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#NetNeutrality


15 August 1995, a day when India celebrated its 48th Independence was another revolutionary day in the history of India when Indians got access to free information all over the world via Internet and within 6 months ten thousand people took access to this free information. Today there are 243 million users who are connected to this network called the Internet.

After all these years of using internet for free have you ever imagined, what would you do if you are charged for sharing your status on Facebook? Whom are you going to complain if Wikipedia took a very long time to open up when you have to complete your project the next day? Where will you go if you are forced to pay for viewing videos on YouTube. What other best alternative will you have when you are not allowed to use Google to search content on the Internet.

That will be a black day in the history of India for every technocrat, every student, every person who has an urge for sharing or gaining information which used to be available for free since the Internet came into existence.

Since few days there has been a buzz word going around called #NetNeutrality.
Let me explain you this terrible, technical sounding phrase which even suffers a proper definition.

Telecom operators/ISPs are access services providers who have started believing that they have right to control either how much you access, what you access, how fast you access and how much you pay to access content and services on the Internet.

Access to Internet for knowledge, services, free speech, as well as freedom and ease of doing business online has become a basic need in our society. For this access to be neutral, all sites must be equally accessible with same access speed that you have opt for and at same data cost for access to each content on per KB/MB basis.

This means, Net Neutrality is about:
– No telecom-style licensing of Internet companies
– No gateways (Internet.org, Airtel OneTouch Internet, Data VAS), censorship or selection
– No speeding up of specific websites (that may or may not pay telcos)
– No “zero rating” or making some sites free over others

Till recently telecom companies had enjoyed a great run in India stashing thousands of crores in profits. During this time, they've largely focused on selling voice minutes - while at the back end they have been using voice over internet protocol(VOIP) to connect with other telcos and deliver calls using the internet. Given that the cost of VOIP is a tiny fraction of the cost of traditional voice calls they were charging, they raked in the moolah.

But thanks to the advent of Whats-app, Skype and Google Hangout- consumers can get the same voice calls delivered at internet prices, direct to their handsets which have started putting the hole in their pockets.

So now these telcos want to charge for the internet differently based on how you use it for which they have come up with an explanation as said by Mr. Sunil Mittal, MD of Bharti airtel, "Today, Google, Yahoo! and others are enjoying at the cost of network operator. We are the ones investing in setting up data pipes and they make the money. There is interconnection for voice then why not for data.They are completely bypassing the telecom operator. There should be a fair revenue share - If we have to build the highways, there has got to be a tax on highways. You cannot have automobiles running on these highways which are paying nothing"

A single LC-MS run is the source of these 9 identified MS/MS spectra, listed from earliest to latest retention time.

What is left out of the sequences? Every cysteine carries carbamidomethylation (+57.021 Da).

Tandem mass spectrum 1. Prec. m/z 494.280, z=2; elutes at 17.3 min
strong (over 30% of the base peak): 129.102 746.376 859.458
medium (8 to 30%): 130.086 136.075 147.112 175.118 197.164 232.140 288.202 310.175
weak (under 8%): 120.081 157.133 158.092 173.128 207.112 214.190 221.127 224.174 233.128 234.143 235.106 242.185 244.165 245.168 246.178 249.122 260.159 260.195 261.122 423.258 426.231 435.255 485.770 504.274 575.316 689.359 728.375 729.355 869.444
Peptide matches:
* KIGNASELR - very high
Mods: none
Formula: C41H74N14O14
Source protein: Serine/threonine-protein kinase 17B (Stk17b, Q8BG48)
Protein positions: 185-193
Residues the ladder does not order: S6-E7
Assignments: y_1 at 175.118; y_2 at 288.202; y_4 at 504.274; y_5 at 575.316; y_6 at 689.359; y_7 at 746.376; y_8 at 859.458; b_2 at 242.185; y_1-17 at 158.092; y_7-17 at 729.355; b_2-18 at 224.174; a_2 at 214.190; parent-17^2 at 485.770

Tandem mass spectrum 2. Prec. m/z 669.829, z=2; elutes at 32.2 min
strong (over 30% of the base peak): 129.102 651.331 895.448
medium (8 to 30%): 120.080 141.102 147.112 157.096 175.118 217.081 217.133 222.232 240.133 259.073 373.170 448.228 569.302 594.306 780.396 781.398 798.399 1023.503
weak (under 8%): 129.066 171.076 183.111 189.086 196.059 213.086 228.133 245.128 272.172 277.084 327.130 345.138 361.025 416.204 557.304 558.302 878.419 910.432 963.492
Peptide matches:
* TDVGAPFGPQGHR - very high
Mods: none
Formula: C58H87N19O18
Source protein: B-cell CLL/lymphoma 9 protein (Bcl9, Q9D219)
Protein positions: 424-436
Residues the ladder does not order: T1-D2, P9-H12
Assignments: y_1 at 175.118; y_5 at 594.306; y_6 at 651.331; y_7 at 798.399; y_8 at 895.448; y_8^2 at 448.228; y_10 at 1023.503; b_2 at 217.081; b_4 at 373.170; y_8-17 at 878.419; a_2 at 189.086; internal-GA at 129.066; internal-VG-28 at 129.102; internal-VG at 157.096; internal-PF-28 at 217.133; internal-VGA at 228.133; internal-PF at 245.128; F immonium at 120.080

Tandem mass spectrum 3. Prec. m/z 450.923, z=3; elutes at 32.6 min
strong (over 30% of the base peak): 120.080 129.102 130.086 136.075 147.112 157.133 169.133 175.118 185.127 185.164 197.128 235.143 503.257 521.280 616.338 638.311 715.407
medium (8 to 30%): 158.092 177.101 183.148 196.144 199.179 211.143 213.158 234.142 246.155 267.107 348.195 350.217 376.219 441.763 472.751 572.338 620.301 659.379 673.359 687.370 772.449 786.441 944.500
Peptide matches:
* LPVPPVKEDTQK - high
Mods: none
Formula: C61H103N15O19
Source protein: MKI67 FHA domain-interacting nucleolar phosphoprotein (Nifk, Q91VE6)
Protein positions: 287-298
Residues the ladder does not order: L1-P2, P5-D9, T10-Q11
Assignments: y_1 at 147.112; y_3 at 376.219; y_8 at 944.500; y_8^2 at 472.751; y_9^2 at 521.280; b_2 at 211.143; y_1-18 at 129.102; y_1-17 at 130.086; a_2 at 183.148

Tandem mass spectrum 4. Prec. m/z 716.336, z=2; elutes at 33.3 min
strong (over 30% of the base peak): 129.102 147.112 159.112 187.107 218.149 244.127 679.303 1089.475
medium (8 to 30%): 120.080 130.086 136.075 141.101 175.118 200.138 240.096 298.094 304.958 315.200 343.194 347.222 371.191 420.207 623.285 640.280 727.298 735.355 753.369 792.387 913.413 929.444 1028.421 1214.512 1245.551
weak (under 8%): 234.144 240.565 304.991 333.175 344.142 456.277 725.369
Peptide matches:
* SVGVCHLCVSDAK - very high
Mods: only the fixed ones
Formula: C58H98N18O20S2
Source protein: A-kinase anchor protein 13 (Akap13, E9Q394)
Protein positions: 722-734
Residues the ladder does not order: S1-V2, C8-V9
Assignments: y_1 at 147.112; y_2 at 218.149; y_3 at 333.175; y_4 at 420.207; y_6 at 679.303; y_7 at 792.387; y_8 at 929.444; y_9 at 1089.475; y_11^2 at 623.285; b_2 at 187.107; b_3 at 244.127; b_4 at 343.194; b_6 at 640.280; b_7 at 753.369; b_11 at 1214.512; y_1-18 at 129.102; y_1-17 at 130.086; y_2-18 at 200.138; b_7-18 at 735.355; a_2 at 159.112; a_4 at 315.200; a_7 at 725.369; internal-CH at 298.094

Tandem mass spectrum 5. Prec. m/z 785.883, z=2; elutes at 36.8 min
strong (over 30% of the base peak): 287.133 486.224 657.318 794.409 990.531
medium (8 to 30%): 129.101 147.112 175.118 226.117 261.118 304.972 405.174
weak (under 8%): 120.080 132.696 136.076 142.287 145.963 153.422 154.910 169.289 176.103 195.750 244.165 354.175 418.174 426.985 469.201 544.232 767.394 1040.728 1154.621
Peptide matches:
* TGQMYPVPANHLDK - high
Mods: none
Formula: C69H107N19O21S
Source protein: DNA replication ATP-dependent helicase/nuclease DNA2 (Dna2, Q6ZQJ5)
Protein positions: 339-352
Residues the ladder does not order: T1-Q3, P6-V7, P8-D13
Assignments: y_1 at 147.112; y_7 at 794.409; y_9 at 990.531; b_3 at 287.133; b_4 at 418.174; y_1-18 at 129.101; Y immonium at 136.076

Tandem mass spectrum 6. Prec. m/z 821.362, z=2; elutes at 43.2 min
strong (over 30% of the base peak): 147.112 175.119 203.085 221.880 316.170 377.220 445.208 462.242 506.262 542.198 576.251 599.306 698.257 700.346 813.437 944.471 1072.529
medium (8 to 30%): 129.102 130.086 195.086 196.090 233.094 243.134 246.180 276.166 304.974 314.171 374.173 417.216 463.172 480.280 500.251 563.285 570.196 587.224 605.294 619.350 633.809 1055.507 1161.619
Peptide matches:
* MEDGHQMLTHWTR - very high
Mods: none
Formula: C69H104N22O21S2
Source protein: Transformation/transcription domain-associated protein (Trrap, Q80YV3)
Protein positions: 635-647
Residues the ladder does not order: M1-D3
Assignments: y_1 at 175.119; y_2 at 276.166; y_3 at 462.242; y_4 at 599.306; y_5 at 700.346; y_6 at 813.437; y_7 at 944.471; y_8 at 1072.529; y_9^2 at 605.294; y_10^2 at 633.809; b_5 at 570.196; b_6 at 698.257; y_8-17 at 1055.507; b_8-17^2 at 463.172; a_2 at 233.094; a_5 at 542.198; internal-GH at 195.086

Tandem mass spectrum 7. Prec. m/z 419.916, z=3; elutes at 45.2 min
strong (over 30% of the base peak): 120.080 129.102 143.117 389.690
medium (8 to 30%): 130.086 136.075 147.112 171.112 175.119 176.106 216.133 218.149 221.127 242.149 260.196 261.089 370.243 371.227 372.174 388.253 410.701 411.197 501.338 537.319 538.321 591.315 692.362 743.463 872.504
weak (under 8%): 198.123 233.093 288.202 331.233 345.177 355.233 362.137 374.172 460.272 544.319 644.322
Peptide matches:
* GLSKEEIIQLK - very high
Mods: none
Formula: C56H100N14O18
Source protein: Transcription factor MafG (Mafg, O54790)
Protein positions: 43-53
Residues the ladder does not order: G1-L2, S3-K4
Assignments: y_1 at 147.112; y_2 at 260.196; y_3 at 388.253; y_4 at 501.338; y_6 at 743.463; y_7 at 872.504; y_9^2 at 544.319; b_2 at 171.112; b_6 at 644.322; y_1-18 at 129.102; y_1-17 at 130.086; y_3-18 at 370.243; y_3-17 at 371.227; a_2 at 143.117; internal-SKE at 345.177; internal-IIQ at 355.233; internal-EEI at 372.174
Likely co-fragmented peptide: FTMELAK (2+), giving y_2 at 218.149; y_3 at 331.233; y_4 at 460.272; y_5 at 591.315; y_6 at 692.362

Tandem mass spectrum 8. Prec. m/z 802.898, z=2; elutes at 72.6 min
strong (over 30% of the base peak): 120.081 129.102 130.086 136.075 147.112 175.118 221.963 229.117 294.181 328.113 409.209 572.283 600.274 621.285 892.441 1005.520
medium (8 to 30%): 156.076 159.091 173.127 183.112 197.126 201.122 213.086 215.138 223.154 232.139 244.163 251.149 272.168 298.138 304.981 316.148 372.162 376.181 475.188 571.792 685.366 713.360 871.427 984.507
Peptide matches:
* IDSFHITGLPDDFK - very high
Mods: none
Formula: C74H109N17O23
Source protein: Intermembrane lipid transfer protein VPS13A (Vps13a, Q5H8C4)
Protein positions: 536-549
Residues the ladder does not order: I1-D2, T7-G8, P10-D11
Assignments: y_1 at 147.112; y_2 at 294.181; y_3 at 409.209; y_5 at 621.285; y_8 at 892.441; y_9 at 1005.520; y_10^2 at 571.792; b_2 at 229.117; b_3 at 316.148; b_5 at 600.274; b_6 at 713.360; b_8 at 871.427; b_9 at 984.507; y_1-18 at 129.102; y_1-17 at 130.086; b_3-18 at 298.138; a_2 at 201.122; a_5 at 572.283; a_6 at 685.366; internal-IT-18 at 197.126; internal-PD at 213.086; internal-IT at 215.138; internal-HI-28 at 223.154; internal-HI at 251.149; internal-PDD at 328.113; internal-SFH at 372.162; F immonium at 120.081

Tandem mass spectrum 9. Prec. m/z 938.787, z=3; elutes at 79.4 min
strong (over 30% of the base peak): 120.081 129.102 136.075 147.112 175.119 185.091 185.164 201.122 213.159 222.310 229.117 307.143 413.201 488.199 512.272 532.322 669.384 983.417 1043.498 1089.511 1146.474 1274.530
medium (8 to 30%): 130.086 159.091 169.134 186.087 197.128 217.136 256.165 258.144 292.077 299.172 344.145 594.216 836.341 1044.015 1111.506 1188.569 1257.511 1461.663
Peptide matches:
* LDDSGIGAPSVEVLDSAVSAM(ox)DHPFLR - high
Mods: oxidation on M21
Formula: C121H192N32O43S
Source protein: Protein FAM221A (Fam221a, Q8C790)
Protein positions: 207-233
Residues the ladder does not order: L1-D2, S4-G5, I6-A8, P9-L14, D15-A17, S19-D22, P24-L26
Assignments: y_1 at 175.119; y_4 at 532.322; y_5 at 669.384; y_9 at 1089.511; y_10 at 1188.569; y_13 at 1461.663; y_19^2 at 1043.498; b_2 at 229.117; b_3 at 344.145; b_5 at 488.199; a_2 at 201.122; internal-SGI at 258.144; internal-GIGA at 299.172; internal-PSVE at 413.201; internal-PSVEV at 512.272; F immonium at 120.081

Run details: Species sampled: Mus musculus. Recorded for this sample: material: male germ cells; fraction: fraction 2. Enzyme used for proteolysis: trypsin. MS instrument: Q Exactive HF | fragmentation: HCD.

You might be wondering - I already pay more if I use more bytes and I'm fine with that.

Well, this is different - they want the right to charge what they want, when they want and how they want, with no logic whatsoever. In effect, if Airtel doesn't like Gaana.com or Saavn.com but wants to push its own music app Wynk - it wants the right to offer that for free while charging you a bomb to access the Gaana or Saavn.

One of our telcos, Reliance, has already gone ahead with this Facebook-driven evil scheme called Internet.org - where you can access Bing for free, but you have to pay to access Google - and you have access to BabaJobs for free, while you have to pay for Naukri.com.

This breaks the very nature of the Internet for which it was designed.

Given the internet's indispensable nature, it needs to be treated as public utility just like electricity. As electricity suppliers don't discriminate among their customers on basis of electrical appliances used, same way it's no business of ISPs to decide which website should be free or get preferential access.
Internet.org and Zero rating plans like "Airtel Zero" will be specially disadvantageous to start-ups, who will have to pay the distributor to offer their apps on the platform, and this will lead to monopolization by a few and squeeze out the small companies.


This is the reason why a stand in favor of net neutrality needs to be made before those with deep pockets hijack the digital revolution and dreams of Digital India, killing the goose that laid Golden eggs.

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